during the summer months. If necessary, define “business casual” and, if appropriate, prohibit employees from wearing t-shirts, shorts, flip-flops and other overly-casual attire.

Clearly communicate the dress code policy and the reasons behind it. If flip-flops, cutoff shorts and t-shirts are not appropriate in your workplace, tell that in a written memo and inform employees during staff meetings.

Remind employees of your policy against harassment. It can be helpful to specify that comments about an employee’s clothing constitute inappropriate conduct that violates the policy.

Be consistent with enforcement. Make sure that employees know the consequences for violating the policy.

Applying the dress code should be flexible enough to account for cultural or religious obligations of some employees.

A dress code makes good business sense for companies that values a positive public image and professionalism among its employees. Having a detailed policy will help you navigate the additional dress code challenges that come with summer.

David Monks is a recognized expert in the field of employment law. He is a past president of the San Diego Society for Human Resource Management and a member of the National Society for Human Resource Management.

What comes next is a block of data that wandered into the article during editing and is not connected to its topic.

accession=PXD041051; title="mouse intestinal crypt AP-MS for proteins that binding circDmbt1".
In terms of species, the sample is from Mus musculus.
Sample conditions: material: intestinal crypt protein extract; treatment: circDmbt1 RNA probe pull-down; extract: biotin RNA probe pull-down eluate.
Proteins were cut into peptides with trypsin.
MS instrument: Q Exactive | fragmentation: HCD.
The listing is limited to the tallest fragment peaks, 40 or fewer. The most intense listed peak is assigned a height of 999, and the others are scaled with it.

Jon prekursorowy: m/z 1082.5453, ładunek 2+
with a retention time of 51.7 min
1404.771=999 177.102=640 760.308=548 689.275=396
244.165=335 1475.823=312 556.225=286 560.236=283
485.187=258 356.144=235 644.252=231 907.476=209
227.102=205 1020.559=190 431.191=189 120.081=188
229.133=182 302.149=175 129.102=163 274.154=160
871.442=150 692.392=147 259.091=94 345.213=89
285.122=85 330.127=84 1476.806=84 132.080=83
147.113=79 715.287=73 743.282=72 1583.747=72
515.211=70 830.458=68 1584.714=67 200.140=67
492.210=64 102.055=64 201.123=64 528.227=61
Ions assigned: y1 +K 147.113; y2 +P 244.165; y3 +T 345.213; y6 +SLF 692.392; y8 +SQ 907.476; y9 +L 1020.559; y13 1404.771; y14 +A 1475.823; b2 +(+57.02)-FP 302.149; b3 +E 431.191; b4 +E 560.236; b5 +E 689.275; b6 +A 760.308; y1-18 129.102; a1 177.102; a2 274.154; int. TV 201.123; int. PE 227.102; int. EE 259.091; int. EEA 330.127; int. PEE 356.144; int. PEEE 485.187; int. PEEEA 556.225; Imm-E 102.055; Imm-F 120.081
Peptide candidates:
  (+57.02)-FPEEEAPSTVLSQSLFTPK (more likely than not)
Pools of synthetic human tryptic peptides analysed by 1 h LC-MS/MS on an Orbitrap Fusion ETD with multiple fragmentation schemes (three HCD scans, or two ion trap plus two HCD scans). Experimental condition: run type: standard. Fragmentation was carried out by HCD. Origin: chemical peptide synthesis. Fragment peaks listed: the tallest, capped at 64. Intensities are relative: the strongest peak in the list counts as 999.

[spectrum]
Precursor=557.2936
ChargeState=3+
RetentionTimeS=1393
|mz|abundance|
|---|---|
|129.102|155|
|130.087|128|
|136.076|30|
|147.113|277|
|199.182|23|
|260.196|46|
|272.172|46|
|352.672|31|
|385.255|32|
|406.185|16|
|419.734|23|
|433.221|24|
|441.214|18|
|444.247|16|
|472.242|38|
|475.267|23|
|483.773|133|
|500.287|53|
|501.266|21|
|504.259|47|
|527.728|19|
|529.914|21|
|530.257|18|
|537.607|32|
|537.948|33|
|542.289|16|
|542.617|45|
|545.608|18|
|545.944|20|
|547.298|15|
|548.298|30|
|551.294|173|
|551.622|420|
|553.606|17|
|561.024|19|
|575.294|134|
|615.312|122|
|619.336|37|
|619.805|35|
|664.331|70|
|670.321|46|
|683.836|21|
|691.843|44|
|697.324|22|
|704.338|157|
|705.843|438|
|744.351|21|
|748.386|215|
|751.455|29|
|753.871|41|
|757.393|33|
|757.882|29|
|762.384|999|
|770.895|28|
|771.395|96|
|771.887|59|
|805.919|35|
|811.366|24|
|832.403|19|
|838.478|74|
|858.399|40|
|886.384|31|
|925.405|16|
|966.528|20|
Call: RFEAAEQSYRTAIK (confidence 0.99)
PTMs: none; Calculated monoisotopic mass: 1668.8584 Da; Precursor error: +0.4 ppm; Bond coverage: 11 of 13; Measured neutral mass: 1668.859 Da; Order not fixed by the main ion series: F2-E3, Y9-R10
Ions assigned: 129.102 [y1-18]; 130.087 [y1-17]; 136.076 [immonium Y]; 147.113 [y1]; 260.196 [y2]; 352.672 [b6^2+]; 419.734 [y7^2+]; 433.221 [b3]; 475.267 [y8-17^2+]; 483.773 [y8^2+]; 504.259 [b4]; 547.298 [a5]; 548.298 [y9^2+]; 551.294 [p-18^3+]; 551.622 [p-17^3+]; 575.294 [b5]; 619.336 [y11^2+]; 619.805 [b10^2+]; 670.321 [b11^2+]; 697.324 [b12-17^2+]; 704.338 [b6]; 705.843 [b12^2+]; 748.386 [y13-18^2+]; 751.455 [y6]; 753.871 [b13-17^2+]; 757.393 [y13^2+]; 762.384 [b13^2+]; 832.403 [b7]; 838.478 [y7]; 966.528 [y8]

The Daily Business Report is produced by SD METRO. Contact: Manny Cruz (619) 287-1865. manny@sandiegometro.com.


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Voice Your Opinion


We Want Your Opinions on San Diego’s Big Issues In the coming months, Probosky Research (one of California’s leading opinion research firms) will continue its partnership with SD METRO to survey San Diego residents about topics of interest to our readers. We’d like to throw open the door for suggestions for topics. What do you want to know? What do you think you know, but aren’t sure? What are you certain you know, but want to prove it beyond doubt? Ideally, we’d like to see questions that have to do with public policy.

Some areas may include Mayor Filner’s first 100 days job performance, should the city be responsible for economic growth and the creation of new jobs, how important are infrastructure improvements to our daily lives (streets and bridges, etc.), how important is water independence, how satisfied are residents with public transit or how do city residents value Balboa Park and other open spaces? Do you believe the City Council should revive the Plaza de Panama plan for Balboa Park?

You can email Probolsky Research directly with your ideas: info@probolskyresearch.com